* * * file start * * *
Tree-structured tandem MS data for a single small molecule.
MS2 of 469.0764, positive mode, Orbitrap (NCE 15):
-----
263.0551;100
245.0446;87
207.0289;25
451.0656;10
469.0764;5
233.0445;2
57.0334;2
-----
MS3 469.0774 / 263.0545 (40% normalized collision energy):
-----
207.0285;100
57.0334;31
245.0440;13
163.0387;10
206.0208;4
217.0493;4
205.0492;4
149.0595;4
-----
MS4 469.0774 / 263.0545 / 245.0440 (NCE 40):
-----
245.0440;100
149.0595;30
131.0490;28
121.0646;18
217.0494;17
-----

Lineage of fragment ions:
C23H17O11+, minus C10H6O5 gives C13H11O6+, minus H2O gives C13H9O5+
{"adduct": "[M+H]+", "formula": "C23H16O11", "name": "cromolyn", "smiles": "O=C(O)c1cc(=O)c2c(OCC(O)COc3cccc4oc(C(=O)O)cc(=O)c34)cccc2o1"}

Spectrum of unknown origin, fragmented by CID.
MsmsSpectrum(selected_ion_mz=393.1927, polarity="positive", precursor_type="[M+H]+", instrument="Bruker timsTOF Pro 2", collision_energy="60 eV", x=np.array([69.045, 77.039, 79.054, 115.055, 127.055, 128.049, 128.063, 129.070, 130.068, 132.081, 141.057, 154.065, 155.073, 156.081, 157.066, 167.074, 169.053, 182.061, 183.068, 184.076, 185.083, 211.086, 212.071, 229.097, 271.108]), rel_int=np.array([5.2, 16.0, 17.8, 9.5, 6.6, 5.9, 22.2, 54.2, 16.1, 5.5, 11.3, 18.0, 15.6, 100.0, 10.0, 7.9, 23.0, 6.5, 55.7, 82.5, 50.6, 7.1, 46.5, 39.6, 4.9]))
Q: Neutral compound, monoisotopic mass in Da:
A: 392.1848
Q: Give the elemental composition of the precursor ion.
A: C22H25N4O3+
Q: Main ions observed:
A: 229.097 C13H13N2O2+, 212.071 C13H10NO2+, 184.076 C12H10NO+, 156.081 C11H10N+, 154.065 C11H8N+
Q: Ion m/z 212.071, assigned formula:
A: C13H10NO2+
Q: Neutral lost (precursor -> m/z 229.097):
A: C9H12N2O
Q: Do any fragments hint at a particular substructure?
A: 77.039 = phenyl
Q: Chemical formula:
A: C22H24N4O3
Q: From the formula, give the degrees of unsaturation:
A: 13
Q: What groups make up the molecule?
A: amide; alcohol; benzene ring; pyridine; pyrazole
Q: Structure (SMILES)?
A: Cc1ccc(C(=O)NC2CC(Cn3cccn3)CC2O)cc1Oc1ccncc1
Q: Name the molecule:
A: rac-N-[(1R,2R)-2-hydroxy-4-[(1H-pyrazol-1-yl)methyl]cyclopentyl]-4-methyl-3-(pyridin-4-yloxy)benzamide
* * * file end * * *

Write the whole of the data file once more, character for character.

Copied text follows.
Tree-structured tandem MS data for a single small molecule.
MS2 of 469.0764, positive mode, Orbitrap (NCE 15):
-----
263.0551;100
245.0446;87
207.0289;25
451.0656;10
469.0764;5
233.0445;2
57.0334;2
-----
MS3 469.0774 / 263.0545 (40% normalized collision energy):
-----
207.0285;100
57.0334;31
245.0440;13
163.0387;10
206.0208;4
217.0493;4
205.0492;4
149.0595;4
-----
MS4 469.0774 / 263.0545 / 245.0440 (NCE 40):
-----
245.0440;100
149.0595;30
131.0490;28
121.0646;18
217.0494;17
-----

Lineage of fragment ions:
C23H17O11+, minus C10H6O5 gives C13H11O6+, minus H2O gives C13H9O5+
{"adduct": "[M+H]+", "formula": "C23H16O11", "name": "cromolyn", "smiles": "O=C(O)c1cc(=O)c2c(OCC(O)COc3cccc4oc(C(=O)O)cc(=O)c34)cccc2o1"}

Spectrum of unknown origin, fragmented by CID.
MsmsSpectrum(selected_ion_mz=393.1927, polarity="positive", precursor_type="[M+H]+", instrument="Bruker timsTOF Pro 2", collision_energy="60 eV", x=np.array([69.045, 77.039, 79.054, 115.055, 127.055, 128.049, 128.063, 129.070, 130.068, 132.081, 141.057, 154.065, 155.073, 156.081, 157.066, 167.074, 169.053, 182.061, 183.068, 184.076, 185.083, 211.086, 212.071, 229.097, 271.108]), rel_int=np.array([5.2, 16.0, 17.8, 9.5, 6.6, 5.9, 22.2, 54.2, 16.1, 5.5, 11.3, 18.0, 15.6, 100.0, 10.0, 7.9, 23.0, 6.5, 55.7, 82.5, 50.6, 7.1, 46.5, 39.6, 4.9]))
Q: Neutral compound, monoisotopic mass in Da:
A: 392.1848
Q: Give the elemental composition of the precursor ion.
A: C22H25N4O3+
Q: Main ions observed:
A: 229.097 C13H13N2O2+, 212.071 C13H10NO2+, 184.076 C12H10NO+, 156.081 C11H10N+, 154.065 C11H8N+
Q: Ion m/z 212.071, assigned formula:
A: C13H10NO2+
Q: Neutral lost (precursor -> m/z 229.097):
A: C9H12N2O
Q: Do any fragments hint at a particular substructure?
A: 77.039 = phenyl
Q: Chemical formula:
A: C22H24N4O3
Q: From the formula, give the degrees of unsaturation:
A: 13
Q: What groups make up the molecule?
A: amide; alcohol; benzene ring; pyridine; pyrazole
Q: Structure (SMILES)?
A: Cc1ccc(C(=O)NC2CC(Cn3cccn3)CC2O)cc1Oc1ccncc1
Q: Name the molecule:
A: rac-N-[(1R,2R)-2-hydroxy-4-[(1H-pyrazol-1-yl)methyl]cyclopentyl]-4-methyl-3-(pyridin-4-yloxy)benzamide